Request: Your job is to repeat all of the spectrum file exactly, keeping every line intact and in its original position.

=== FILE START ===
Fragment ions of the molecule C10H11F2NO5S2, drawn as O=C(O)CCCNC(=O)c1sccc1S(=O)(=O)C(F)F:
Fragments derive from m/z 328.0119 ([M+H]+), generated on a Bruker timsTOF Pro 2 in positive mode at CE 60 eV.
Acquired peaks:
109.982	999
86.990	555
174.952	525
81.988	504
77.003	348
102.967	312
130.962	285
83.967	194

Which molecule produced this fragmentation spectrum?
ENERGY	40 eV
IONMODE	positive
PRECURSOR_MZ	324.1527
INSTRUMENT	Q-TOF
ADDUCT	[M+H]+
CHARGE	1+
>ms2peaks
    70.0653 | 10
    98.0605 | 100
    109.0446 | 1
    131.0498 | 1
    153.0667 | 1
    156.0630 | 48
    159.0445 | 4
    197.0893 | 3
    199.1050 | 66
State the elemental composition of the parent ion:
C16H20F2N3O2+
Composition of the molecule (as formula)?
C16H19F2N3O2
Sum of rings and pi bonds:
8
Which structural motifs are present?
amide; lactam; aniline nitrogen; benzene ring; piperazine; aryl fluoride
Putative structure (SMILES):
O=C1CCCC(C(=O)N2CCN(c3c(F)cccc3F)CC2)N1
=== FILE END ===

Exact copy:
Fragment ions of the molecule C10H11F2NO5S2, drawn as O=C(O)CCCNC(=O)c1sccc1S(=O)(=O)C(F)F:
Fragments derive from m/z 328.0119 ([M+H]+), generated on a Bruker timsTOF Pro 2 in positive mode at CE 60 eV.
Acquired peaks:
109.982	999
86.990	555
174.952	525
81.988	504
77.003	348
102.967	312
130.962	285
83.967	194

Which molecule produced this fragmentation spectrum?
ENERGY	40 eV
IONMODE	positive
PRECURSOR_MZ	324.1527
INSTRUMENT	Q-TOF
ADDUCT	[M+H]+
CHARGE	1+
>ms2peaks
    70.0653 | 10
    98.0605 | 100
    109.0446 | 1
    131.0498 | 1
    153.0667 | 1
    156.0630 | 48
    159.0445 | 4
    197.0893 | 3
    199.1050 | 66
State the elemental composition of the parent ion:
C16H20F2N3O2+
Composition of the molecule (as formula)?
C16H19F2N3O2
Sum of rings and pi bonds:
8
Which structural motifs are present?
amide; lactam; aniline nitrogen; benzene ring; piperazine; aryl fluoride
Putative structure (SMILES):
O=C1CCCC(C(=O)N2CCN(c3c(F)cccc3F)CC2)N1